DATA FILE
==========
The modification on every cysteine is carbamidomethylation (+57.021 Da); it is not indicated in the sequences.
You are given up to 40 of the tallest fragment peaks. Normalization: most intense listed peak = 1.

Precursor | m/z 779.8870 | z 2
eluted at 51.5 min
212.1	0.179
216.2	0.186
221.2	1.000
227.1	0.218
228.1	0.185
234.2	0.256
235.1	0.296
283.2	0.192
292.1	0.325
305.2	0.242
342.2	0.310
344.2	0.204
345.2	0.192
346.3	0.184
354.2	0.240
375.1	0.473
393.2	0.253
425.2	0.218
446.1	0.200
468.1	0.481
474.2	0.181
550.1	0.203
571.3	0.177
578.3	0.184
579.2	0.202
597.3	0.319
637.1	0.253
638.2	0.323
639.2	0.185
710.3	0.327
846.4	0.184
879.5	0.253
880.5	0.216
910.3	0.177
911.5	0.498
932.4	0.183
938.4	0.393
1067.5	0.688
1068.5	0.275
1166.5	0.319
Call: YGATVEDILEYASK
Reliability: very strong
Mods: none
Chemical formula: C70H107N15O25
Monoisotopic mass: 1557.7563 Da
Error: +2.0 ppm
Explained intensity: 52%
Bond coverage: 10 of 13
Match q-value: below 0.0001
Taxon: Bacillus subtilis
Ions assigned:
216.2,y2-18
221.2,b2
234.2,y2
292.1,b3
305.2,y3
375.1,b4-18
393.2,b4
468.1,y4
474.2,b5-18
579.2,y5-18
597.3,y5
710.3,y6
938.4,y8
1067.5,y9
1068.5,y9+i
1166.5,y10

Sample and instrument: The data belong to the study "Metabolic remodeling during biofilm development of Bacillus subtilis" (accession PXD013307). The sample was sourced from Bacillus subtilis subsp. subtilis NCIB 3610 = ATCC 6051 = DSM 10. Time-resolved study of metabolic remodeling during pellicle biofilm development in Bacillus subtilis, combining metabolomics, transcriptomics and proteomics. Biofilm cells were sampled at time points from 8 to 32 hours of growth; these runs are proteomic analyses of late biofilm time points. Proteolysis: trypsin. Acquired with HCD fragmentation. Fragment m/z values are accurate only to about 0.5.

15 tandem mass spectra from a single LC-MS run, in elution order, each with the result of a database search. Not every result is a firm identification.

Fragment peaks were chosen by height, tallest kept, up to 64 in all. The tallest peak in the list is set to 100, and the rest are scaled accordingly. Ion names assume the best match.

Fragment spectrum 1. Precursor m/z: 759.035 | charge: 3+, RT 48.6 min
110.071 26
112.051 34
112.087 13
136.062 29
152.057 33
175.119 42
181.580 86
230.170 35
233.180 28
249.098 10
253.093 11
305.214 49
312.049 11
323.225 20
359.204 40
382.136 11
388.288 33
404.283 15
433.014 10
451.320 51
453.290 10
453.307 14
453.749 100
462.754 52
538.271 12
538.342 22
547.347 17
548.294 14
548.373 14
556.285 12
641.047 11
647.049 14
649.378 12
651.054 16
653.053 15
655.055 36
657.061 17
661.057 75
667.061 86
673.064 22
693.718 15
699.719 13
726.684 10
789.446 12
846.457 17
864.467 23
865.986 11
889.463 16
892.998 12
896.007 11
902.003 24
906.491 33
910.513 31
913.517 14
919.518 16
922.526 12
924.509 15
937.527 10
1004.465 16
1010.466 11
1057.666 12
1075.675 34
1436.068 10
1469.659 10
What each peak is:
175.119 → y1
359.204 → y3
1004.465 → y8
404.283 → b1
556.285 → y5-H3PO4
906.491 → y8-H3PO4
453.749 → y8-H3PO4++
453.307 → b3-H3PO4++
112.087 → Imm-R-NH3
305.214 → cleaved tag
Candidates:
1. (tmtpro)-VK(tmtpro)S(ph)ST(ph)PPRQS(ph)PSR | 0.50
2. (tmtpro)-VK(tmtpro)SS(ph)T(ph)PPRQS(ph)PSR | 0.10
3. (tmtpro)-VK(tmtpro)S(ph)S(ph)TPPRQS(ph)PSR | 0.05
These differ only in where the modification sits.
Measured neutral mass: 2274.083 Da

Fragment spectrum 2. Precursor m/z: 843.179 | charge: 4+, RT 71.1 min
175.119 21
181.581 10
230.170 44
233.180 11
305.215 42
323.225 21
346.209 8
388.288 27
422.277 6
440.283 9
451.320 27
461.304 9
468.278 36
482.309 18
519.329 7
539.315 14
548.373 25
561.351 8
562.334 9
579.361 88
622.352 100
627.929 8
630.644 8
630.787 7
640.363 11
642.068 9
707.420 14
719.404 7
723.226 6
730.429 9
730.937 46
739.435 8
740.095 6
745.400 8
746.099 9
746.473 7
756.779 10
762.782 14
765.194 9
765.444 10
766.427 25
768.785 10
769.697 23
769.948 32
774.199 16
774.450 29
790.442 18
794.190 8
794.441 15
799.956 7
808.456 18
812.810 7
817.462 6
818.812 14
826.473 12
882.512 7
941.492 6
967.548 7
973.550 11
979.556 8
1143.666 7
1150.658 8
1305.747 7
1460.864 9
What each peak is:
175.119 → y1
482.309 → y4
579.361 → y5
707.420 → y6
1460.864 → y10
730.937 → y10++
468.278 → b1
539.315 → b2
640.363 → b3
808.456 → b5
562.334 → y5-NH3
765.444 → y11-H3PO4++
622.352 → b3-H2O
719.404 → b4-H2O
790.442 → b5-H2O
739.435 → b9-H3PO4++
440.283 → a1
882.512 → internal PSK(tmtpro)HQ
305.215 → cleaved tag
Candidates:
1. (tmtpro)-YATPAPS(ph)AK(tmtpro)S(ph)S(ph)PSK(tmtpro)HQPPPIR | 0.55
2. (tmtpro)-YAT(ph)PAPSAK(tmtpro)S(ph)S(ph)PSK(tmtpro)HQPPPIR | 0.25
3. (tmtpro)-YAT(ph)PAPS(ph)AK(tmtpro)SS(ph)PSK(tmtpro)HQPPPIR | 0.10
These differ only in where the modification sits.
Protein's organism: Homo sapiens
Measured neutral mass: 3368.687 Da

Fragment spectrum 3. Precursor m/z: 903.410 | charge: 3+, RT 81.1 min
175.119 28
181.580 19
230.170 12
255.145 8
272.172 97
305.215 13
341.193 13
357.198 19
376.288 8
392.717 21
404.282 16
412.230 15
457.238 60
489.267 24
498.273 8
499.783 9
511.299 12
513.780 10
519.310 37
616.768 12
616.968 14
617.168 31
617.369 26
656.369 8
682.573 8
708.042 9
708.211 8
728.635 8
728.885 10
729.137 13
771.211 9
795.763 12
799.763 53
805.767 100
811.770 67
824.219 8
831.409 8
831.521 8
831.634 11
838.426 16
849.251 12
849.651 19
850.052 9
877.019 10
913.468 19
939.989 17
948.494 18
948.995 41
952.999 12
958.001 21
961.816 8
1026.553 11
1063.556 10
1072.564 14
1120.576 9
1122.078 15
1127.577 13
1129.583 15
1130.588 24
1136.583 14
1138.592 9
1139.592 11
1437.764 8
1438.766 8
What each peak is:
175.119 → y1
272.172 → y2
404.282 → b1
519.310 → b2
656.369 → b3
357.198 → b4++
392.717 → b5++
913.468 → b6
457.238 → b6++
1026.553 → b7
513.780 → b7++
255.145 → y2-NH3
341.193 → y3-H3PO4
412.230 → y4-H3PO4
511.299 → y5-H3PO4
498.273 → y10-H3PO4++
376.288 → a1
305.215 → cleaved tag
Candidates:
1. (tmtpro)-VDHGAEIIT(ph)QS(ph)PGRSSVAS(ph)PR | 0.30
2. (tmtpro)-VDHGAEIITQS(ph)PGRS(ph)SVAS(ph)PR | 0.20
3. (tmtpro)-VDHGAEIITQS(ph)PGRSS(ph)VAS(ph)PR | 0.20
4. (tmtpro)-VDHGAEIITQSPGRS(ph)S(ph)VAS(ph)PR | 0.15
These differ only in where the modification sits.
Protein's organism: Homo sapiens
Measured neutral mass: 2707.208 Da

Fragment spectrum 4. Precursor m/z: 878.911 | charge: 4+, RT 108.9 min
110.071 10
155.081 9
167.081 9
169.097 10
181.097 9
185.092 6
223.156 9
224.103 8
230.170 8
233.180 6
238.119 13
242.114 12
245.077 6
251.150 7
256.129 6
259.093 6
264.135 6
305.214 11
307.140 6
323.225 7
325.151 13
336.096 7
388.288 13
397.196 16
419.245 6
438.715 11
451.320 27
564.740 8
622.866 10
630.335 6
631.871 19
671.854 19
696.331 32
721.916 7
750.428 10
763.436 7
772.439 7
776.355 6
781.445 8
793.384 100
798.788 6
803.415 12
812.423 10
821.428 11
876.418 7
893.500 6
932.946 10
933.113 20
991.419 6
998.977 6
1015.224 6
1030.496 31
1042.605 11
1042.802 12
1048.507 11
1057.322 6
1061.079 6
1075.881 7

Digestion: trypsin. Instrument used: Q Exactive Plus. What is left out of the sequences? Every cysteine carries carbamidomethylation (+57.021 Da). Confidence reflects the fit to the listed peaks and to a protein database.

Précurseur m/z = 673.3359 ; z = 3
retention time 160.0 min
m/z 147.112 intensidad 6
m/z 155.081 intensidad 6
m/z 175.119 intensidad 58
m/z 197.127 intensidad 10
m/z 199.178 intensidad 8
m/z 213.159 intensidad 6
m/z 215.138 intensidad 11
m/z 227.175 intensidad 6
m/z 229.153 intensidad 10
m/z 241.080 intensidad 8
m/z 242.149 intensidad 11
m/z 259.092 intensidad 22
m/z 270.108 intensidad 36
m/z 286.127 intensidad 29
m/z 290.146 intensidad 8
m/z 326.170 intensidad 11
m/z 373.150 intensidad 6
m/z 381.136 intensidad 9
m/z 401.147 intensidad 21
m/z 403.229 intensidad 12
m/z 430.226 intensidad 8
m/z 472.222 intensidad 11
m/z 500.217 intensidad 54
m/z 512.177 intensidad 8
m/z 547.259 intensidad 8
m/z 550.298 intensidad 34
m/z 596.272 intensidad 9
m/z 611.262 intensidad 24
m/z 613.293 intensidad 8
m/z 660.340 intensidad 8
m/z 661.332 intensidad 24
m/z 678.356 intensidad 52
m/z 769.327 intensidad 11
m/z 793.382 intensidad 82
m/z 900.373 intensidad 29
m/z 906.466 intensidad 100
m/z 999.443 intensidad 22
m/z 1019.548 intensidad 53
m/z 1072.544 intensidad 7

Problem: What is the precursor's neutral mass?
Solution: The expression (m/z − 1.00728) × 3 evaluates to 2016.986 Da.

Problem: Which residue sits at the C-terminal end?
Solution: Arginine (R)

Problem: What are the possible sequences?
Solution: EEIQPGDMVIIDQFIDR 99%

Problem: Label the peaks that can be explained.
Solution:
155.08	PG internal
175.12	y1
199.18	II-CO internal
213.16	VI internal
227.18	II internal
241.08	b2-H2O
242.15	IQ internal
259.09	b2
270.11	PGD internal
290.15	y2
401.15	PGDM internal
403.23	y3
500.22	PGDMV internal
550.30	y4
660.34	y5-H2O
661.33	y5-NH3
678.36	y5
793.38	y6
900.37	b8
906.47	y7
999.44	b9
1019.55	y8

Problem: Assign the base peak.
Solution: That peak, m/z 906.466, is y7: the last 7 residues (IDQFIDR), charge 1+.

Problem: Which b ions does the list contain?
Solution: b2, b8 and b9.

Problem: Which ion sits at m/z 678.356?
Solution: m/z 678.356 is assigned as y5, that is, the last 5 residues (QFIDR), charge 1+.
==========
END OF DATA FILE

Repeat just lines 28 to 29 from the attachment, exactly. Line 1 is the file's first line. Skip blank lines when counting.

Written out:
578.3	0.184
579.2	0.202